I am one of the prisoners that has a subscription, though my crime is not burglary. Just wanted to write to say that while all criminals have committed a crime, not all criminals are the same. I am locked up with both hard core career criminals that simply won’t last long on the street as well as first time offenders that have screwed up but are very sorry for whatever they have done. There are former military officers, fire fighters and engineers in here. They are the ones that are more likely to once again become productive citizens on the outside. In light of your situation I just did not want you to think that all criminals are lost causes that deserve to stay in jail. Many are, but some aren’t.

Jon Matthews
Dillwyn, VA

The new issue of Backwoods Home arrived last week. Your editorial struck a very personal cord. As you can see from the envelope, I am in prison.

Seven years ago I was a burglar. Several years went by before what I had actually done dawned on me. It wasn’t just the items I stole, it was, like you say, the family’s sense of security. But, it still goes further.

Long hours of pacing bring realization. As the adage goes, “Small places expand minds.” How true that is.

It was during one of these walks that I asked myself why are lying, theft, and harm bad. I already knew they were, felt that they were, but didn’t know why. The answer is remarkably simple, and still very far ranging, affecting every aspect of life. They instill a mistrust in amongst the people of a society.

Trust is the essential ingredient of society, of community. It allows us to work together to accomplish more than otherwise possible. The lack of trust brings a slow degradation, a rotting if you will, of what it is to be a community. As a result, we begin to put up walls, protections and hinderences to our work together. We become suspicious of what others do. This further impedes trust.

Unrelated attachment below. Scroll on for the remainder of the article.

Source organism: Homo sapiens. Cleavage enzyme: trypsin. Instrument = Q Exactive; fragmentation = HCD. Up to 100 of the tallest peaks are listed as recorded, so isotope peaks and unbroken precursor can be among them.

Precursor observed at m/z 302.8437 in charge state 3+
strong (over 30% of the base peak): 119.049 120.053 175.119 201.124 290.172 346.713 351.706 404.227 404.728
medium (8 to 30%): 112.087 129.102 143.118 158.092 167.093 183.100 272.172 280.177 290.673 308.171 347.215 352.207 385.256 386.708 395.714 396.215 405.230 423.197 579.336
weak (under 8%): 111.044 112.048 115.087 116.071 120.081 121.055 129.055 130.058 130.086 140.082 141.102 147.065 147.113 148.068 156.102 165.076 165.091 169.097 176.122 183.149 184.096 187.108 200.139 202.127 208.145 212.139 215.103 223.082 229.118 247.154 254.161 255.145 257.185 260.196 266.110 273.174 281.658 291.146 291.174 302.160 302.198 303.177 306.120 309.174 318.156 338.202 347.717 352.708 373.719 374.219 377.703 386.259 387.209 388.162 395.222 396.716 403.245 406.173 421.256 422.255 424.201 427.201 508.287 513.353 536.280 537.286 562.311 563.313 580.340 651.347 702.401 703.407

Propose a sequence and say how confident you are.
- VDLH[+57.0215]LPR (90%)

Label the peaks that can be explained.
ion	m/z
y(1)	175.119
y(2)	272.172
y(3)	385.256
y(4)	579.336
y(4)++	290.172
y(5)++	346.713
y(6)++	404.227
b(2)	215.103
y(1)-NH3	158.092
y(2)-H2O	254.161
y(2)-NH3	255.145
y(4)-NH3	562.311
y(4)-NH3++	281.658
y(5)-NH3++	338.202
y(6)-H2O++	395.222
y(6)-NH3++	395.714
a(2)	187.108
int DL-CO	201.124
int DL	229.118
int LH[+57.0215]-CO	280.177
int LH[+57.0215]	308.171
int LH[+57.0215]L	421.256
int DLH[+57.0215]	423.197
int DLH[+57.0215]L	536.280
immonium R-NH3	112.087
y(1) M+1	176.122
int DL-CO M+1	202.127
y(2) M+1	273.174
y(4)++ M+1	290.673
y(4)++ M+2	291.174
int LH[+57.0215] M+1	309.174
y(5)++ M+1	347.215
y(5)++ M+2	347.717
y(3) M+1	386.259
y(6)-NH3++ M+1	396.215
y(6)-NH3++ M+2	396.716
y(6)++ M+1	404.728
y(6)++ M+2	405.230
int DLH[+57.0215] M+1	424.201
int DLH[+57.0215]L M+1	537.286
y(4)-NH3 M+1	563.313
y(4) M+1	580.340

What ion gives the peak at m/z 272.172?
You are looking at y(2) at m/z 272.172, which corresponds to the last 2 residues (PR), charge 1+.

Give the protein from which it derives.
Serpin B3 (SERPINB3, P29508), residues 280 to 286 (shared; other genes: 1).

Would your willingness to work for an employer be very strong if you did not trust him to pay the agreed wages? Would you shop at a store where you paid for your food before you even saw it?

I believe lying to be by far the worst. It penetrates everything, leading to uncertainty. We are uncertain of peoples’ motives and likelihood of trustworthiness; which leads to our fortification of our lives, stockpiling, hoarding, hiding, threatening, putting on false airs, etc. We lie to liars, we lie to police, lawyers, IRS, and our wives. We knowingly tell untruths to protect ourselves from people of uncertain character. Lying is worst because it is accepted to a point; “everyone does it.” In fact it is expected in some cases.

Theft erodes overall security within a community. I see it here when tooth paste, soda, or envelopes disappear. Everyone points fingers saying they just know he is a thief. Lies exasperate things when people say they saw so-and-so eyeballing someone’s stuff. Everyone is on edge. Theft is a combination of greed, lust, envy, desire, and insecurity. They are patterns of thought that destroy trust in community.

Harm is obvious. It goes deeper than physical pain, leaving lasting emotions of resentment, fear, sadness, trauma and hatred.

I have been in prison for seven years for someone’s lie that I acted upon. They told me their father beat them with his pistol, then, as they ran away, he shot at them. I stole his weapon, and so added my contribution to the erosion of America. I was part of the evil, insidious cancer eating away at our society.